On the heels of a contentious battle over whether a barricade that turned one block of McPherson Lane into a one-way street should be made permanent, the City of Greenville is changing its traffic-calming process.
The Greenville City Council voted on Monday night to keep the barricade that prevents motorists from using McPherson, a small residential street, to escape from or avoid the traffic gridlock on Augusta Street.
Councilwoman Amy Ryberg Doyle said traffic is increasing throughout the city and it’s time to take another look at a process that has been in place since 1999. Scores of other neighborhoods have undergone the traffic-calming efforts, but none has been as controversial as this one.
“We’ll just try to do better the next time,” she said.
The McPherson barricade has been in place for a year, prior to the ongoing renovation of the strip shopping center on Augusta Street that houses Verizon and Moe’s Southwest Grill.
Residents of McPherson and four other nearby streets — McPherson, Warner Street, McDaniel Court, Camille Avenue, and Cothran Street — said they were promised the barricade as an answer to their concerns over increased traffic because of the redeveloped shopping center. McPherson residents said they did not contest the rezoning necessary for the shopping center’s redevelopment because they thought the one-way was permanent.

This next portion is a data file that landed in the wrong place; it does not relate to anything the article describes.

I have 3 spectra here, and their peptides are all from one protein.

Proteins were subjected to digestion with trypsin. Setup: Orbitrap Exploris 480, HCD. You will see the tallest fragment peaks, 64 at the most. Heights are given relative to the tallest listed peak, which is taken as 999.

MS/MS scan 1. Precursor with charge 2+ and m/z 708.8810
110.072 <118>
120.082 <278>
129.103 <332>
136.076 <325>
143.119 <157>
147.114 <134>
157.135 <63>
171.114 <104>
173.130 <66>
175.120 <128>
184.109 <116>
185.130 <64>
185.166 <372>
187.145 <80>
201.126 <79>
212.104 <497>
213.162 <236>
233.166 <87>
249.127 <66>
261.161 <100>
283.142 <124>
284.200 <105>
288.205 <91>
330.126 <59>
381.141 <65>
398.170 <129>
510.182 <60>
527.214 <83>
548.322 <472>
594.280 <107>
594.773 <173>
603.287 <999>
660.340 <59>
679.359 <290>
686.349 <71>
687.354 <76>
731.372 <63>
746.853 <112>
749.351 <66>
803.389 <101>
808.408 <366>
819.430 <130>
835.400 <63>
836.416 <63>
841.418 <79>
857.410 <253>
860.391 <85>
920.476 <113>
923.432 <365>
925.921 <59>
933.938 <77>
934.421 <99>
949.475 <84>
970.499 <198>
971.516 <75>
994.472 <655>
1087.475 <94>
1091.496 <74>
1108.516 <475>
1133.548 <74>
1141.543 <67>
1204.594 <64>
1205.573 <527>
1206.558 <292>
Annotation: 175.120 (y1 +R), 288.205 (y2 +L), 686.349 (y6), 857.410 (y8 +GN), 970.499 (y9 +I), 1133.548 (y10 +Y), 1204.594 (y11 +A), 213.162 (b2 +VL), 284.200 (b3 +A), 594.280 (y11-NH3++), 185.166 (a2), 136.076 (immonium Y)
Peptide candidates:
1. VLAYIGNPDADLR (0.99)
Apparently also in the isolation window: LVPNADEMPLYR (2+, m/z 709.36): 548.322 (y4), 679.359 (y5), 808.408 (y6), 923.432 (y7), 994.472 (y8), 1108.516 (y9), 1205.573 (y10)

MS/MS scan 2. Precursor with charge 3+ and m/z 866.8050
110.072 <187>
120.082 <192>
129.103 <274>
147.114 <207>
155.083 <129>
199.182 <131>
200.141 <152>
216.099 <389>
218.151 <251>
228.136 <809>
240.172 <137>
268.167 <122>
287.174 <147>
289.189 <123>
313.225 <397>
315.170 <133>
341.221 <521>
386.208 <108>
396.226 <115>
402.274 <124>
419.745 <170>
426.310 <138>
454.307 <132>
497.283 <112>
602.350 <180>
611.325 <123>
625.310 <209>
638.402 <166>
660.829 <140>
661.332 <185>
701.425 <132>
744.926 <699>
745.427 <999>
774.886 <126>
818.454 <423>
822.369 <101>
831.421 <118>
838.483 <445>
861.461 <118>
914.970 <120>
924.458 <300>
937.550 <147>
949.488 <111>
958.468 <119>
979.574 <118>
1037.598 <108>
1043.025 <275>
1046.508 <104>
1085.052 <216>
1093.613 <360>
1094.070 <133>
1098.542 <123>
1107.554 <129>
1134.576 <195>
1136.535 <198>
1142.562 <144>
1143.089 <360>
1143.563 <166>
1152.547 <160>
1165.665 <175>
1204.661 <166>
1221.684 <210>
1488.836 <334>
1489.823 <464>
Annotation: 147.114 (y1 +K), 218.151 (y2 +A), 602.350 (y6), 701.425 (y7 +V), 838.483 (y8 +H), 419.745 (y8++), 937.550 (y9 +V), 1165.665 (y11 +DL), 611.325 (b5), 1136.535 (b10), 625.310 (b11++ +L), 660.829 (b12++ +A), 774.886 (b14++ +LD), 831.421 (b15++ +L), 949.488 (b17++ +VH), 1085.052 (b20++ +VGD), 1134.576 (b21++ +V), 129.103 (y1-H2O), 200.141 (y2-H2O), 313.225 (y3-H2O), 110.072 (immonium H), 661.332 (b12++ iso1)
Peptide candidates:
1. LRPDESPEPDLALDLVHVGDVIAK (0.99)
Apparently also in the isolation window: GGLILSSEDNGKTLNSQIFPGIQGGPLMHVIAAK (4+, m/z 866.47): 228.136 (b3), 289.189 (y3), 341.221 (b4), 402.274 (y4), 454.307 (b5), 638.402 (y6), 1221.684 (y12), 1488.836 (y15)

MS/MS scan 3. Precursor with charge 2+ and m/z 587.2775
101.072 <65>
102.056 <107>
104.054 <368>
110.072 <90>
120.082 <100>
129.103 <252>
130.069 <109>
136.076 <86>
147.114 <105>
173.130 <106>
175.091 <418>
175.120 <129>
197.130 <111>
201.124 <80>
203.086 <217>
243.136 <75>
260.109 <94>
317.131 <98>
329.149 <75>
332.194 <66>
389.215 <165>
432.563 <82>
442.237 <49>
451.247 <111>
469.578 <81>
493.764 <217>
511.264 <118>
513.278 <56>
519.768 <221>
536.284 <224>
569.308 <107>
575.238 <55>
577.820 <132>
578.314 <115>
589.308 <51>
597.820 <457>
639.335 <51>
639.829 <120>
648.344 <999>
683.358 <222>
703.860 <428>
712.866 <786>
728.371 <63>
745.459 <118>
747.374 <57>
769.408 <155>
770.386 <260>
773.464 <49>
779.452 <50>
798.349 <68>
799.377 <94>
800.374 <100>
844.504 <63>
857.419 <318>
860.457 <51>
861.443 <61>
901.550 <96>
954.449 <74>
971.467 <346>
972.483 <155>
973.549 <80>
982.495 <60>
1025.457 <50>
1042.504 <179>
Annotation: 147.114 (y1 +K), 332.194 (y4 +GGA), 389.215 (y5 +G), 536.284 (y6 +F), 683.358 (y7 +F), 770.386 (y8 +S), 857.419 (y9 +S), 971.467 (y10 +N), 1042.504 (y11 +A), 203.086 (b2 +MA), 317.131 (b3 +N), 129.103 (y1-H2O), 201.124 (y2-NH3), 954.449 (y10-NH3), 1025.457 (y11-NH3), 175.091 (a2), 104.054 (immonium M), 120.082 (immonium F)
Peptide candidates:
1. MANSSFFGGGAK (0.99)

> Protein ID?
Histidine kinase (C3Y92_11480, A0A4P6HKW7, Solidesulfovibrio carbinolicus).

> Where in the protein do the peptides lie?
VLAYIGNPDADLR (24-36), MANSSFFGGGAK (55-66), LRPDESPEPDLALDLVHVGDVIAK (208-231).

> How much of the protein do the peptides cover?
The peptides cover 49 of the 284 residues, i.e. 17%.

But residents of other streets in the neighborhood objected to the one-way, saying they weren’t notified the barricade would be erected and their streets were being adversely affected by increased traffic.
The city later called the barricade temporary and required the neighborhood to go through its traffic-calming process that allows residents to vote on items such as speed humps, traffic circles, landscape medians, curb extensions, and roundabouts.
The residents of McPherson, Warner, McDaniel Court, Camille, and Cothran voted for the installation of three speed humps in addition to making the one-way permanent. Residents of the other streets said the boundaries of the traffic-calming voting district were not broad enough and if they would have had a vote, the one-way would have failed.
Before their vote to make the barricade permanent, several council members, including the area’s representative on Council, Wil Brasington, said it was important to stand by the traffic-calming process, no matter if they personally agreed with the one-way or not.
“As flawed as this process might have been, I think as a Council we need to respect the process,” Councilman Russell Stall said.
Doyle, who chairs the Council’s Planning and Neighborhood Committee, said the city’s “traffic calming 2.0” will better define how the study area will be determined, likely with the city Planning Commission having input. It will also address how members of traffic calming study committees are chosen, she said.
The city will also likely eliminate one-ways from the list of traffic calming methods on which neighborhood can vote, Doyle said.
“We’re hearing from neighborhoods all across the city about traffic. But we need to look at neighborhoods as part of a larger system,” she said.
Traffic volumes across the city are increasing. Doyle said average daily traffic counts have increased 30 percent on Church Street and between 8 percent and 10 percent in some neighborhoods. But while traffic counts are up, collision rates are down, Doyle said.
The city is also looking at traffic signal improvements, road design and striping, and intersection improvements as ways to ease traffic congestion and concerns, she said.